Updated: Apr 10
What are cataracts?
Cataracts are a common eye condition in older German Shepherds. As our fur friends age, their eye lenses become less transparent and more cloudy, resulting in reduced vision. As you can imagine, this can be a severe problem for your fur friend for a host of reasons such as going blind. But also because it will make him much slower at responding to his surroundings potentially leading to accidents or injuries. Additionally, cataracts could also be a sign of other health issues such as diabetes, so if you see that your older German Shepherd's eyes look cloudy, don't ignore it.
In this blog post, we'll go over the signs of cataracts in older German Shepherds, what causes cataracts, how to prevent them, if possible, and treatment options.
What causes cataracts?
The number one cause of cataracts in older German Shepherds is hereditary. But that's not the only reason. Older German Shepherds may get cataracts due to an injury to the eye or because of an underlying health issue such as diabetes. Furthermore, cataracts can also appear for no apparent reason other than advanced age.
Types of Cataracts:
There are three types of cataracts in dogs which include congenital cataracts, developmental cataracts, and senile cataracts.
• Congenital cataracts are present from birth, but that doesn’t necessarily mean that the cataracts are inherited.
• Developmental cataracts develop with time and are not inherited.
• Senile cataracts develop in older dogs. Older German Shepherds primarily suffer from congenital cataracts.
Signs and symptoms:
Blurry or cloudy eyes
Your fur friend is bumping into things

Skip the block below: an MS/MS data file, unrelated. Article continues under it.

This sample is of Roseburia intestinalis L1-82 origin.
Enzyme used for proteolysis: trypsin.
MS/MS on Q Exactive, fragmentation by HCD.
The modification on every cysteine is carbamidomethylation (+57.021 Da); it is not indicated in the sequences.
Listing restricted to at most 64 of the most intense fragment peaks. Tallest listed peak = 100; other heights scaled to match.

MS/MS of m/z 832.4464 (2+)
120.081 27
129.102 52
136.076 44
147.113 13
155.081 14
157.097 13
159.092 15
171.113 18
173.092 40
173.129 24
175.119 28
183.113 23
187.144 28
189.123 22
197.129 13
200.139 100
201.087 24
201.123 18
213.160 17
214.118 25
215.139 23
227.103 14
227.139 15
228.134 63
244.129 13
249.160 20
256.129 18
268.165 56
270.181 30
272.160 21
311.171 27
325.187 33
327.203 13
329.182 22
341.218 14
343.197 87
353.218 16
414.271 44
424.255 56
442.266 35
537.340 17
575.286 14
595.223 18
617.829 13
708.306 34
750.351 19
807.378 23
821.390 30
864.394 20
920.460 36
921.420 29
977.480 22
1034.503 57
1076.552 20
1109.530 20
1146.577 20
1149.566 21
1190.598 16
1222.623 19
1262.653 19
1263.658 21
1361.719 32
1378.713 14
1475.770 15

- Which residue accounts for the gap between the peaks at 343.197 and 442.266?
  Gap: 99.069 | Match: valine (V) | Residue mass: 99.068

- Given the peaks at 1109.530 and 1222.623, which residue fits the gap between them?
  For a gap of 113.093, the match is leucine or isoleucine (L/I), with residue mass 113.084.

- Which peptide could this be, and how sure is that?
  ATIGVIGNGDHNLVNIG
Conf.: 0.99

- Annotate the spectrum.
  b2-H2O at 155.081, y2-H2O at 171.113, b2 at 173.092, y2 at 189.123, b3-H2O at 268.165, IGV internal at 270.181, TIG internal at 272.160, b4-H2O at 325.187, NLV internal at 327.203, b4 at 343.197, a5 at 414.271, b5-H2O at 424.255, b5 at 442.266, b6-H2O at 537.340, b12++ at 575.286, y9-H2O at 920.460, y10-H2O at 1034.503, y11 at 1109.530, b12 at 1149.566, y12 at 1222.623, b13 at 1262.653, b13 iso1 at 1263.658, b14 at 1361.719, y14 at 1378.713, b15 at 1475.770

Your fur friend struggles to find his food dish, water bowl, toys, or bed
Unusually anxious, possibly even snappish
He becomes overly clingy
Reluctant to get up and move around
Treatment options for older German Shepherds with cataracts:
Your veterinarian will determine the best course of treatment for your older German Shepherd based on his age and other factors. Treatment may include:
Surgical removal of the discolored lens material
Treating underlying health issues
Possible lens replacement
Prevention is not always possible. For instance, if the cataracts are congenital, it's not preventable, but there are steps you can take to reduce his chances of getting cataracts otherwise. You can:
Reduce eye exposure to sunlight and bright lights. That means you may need to purchase your older German Shepherd sun goggles to do so.
It's also imperative to incorporate regular eye exams into your older German Shepherd's wellness regime.
And finally, you can help reduce your fur friend's chance of getting cataracts by controlling underlying health issues.
In closing, cataracts in older German Shepherds are a clouding of the eye